Lewis-McChord Stryker brigade closes door on second tour of Afghanistan
TACOMA, Wash. — Staff Sgt. Christopher Byers marched on prosthetic lower legs at Joint Base Lewis-McChord on Thursday, rejoining a group of soldiers he left in Afghanistan’s Kandahar province seven months ago.
His limbs chafed at their heavy use, but Byers didn’t complain. He said he was motivated by the chance to march at a ceremony marking the homecoming of his Stryker brigade.
“It’s good to have them home. It really is,” he said. “I was so worried about them while they were gone.”
Byers, 30, served with the 4,000 soldiers in Lewis-McChord’s 2nd Brigade, 2nd Infantry Division, which recently completed a nine-month assignment partnering with Afghan forces and managing the drawdown of NATO troops in one of the war’s main battlegrounds.
The brigade on Thursday uncased its flags at the base, signifying the end of its combat tour and the beginning of a reset period at home. It is the only local Stryker brigade to have served two deployments in Afghanistan, though under different flags and different conditions.
The ceremony took place on the heels of President Barrack Obama’s State of the Union announcement that he would speed the withdrawal of American troops, bringing home more than half of the 66,000 U.S. service members in Afghanistan by next year.
The pace of that drawdown has some security experts questioning whether Afghanistan will fall to the Taliban once U.S. forces leave. Soldiers in the 2nd Brigade seemed to think their Afghan partners could hold their own.
Col. Barry Huggins, the 2nd Brigade’s commander, said the Afghan security forces and civilian leaders he encountered over the past year appeared well on their way to creating a stable country.
The Afghans planned their own missions and fought well as U.S. troops left Kandahar province and handed more territory to the local army and police, Huggins said.
“There are institutions there that are stronger than I gave them credit for,” he said.
Huggins’ brigade is composed of Lewis-McChord units with deep experience in Afghanistan. Its subordinate battalions were the first Stryker troops to fight in Afghanistan when they deployed there in 2009-10 under the flag of Lewis-McChord’s 5th Brigade, 2nd Infantry Division.
Before that, the South Sound base’s marquee infantry vehicle was known only for its service in Iraq.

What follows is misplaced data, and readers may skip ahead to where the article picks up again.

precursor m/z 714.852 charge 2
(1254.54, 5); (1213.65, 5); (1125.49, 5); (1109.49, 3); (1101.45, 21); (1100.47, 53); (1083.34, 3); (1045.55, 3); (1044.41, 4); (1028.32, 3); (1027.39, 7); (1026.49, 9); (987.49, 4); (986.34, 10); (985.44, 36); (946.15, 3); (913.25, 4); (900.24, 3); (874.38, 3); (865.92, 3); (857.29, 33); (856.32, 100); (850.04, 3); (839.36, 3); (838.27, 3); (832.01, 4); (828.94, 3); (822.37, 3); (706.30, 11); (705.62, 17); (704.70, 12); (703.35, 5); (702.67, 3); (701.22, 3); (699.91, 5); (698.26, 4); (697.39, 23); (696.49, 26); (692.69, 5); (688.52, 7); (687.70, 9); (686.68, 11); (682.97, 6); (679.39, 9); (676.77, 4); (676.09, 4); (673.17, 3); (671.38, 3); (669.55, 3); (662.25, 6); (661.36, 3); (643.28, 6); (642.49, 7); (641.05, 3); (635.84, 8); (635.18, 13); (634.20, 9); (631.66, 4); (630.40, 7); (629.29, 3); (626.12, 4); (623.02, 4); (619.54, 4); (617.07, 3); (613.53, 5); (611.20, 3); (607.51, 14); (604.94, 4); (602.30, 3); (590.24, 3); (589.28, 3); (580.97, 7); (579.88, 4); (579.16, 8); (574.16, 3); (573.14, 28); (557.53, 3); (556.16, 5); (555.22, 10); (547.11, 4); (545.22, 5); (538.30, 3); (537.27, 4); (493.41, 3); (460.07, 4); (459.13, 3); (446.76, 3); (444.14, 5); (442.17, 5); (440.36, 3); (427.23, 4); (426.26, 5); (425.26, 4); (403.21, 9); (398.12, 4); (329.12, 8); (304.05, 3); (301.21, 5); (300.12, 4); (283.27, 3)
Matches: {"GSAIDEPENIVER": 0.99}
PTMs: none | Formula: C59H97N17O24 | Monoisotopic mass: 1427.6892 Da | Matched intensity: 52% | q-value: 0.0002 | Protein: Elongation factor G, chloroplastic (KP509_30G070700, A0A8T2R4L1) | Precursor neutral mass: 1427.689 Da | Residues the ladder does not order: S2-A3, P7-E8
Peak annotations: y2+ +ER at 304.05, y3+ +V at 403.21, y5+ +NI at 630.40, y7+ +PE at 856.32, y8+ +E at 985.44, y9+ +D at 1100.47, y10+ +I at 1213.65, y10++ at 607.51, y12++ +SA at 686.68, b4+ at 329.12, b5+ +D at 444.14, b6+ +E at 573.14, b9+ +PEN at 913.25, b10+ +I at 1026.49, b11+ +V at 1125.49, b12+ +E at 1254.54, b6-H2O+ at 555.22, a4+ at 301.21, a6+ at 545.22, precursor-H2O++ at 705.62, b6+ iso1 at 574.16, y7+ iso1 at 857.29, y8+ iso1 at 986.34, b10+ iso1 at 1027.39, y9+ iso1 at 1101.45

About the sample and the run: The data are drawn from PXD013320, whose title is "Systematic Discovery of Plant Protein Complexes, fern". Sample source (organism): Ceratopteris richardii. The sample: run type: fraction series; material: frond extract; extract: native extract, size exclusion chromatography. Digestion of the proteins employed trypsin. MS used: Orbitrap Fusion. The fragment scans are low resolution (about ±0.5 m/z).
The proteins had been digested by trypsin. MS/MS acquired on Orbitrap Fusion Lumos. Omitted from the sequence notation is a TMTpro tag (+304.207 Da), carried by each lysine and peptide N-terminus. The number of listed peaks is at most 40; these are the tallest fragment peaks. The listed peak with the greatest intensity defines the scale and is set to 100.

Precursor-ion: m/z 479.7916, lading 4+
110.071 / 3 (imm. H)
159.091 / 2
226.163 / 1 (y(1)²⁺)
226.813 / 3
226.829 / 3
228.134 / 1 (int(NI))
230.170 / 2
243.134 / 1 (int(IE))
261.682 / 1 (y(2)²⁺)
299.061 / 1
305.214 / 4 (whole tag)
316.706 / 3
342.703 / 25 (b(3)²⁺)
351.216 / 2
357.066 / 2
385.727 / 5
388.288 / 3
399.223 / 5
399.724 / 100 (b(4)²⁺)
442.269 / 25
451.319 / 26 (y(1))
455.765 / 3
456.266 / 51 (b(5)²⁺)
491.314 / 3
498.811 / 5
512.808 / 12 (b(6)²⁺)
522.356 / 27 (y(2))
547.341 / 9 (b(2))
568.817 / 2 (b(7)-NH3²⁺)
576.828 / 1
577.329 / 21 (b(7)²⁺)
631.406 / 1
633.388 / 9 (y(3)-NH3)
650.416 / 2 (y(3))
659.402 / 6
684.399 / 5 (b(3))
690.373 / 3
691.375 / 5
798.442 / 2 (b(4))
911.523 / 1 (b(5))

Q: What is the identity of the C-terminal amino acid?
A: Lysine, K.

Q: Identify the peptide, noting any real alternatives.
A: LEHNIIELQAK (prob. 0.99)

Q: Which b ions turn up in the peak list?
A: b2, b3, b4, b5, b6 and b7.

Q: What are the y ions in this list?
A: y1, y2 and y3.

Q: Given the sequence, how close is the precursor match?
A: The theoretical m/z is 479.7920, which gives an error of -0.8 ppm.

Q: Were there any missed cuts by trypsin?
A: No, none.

The 5th Brigade fought on the same ground that Huggins’ soldiers covered last year, but had a dramatically different deployment.
The 5th Brigade lost 37 soldiers during a year of fighting in parts of Kandahar province that NATO had largely ignored.
On its second deployment and fighting under a new flag, Huggins’ brigade lost eight soldiers during a deployment that ran three months shorter.
Huggins cultivated an image of his brigade over the past three years as “lancers” – knights who would protect civilians from those who would do them harm.
Huggins and others stuck to that theme at Thursday’s flag ceremony.
“Welcome home; you have indeed returned with honor,” said Maj. Gen. Stephen Lanza of Lewis-McChord’s 7th Infantry Division.
Hundreds of Army families watched from bleachers along Lewis-McChord’s main parade ground. They corralled toddlers and tried to hush babies.
The families were all smiles with their soldiers newly home. They’re looking forward to spending time together even if they’re not sure the quicker Afghanistan drawdown will keep them out of harm’s way for long.
“They’re going to be home at least a year,” said Stacy Herion, 25. “Anything over that is amazing.”
Her husband, Sgt. Christopher Herion, is spending lots of time playing with his young sons these days. They cry when he goes to work, Stacy Herion said, because they don’t want him to leave for such a long time again.
Byers received a Bronze Star at the end of the ceremony. He lost both feet after a mine detonated under him during a patrol last July.
He has served at Lewis-McChord for most of the past decade with the 2nd Brigade and with its sister unit, the 3rd Brigade, 2nd Infantry Division, which also recently returned from Afghanistan.
He’s taking time to reconnect with friends from both units before going back for treatment at San Antonio Military Medical Center in Texas.
“I’m feeling rejuvenated walking among them,” he said.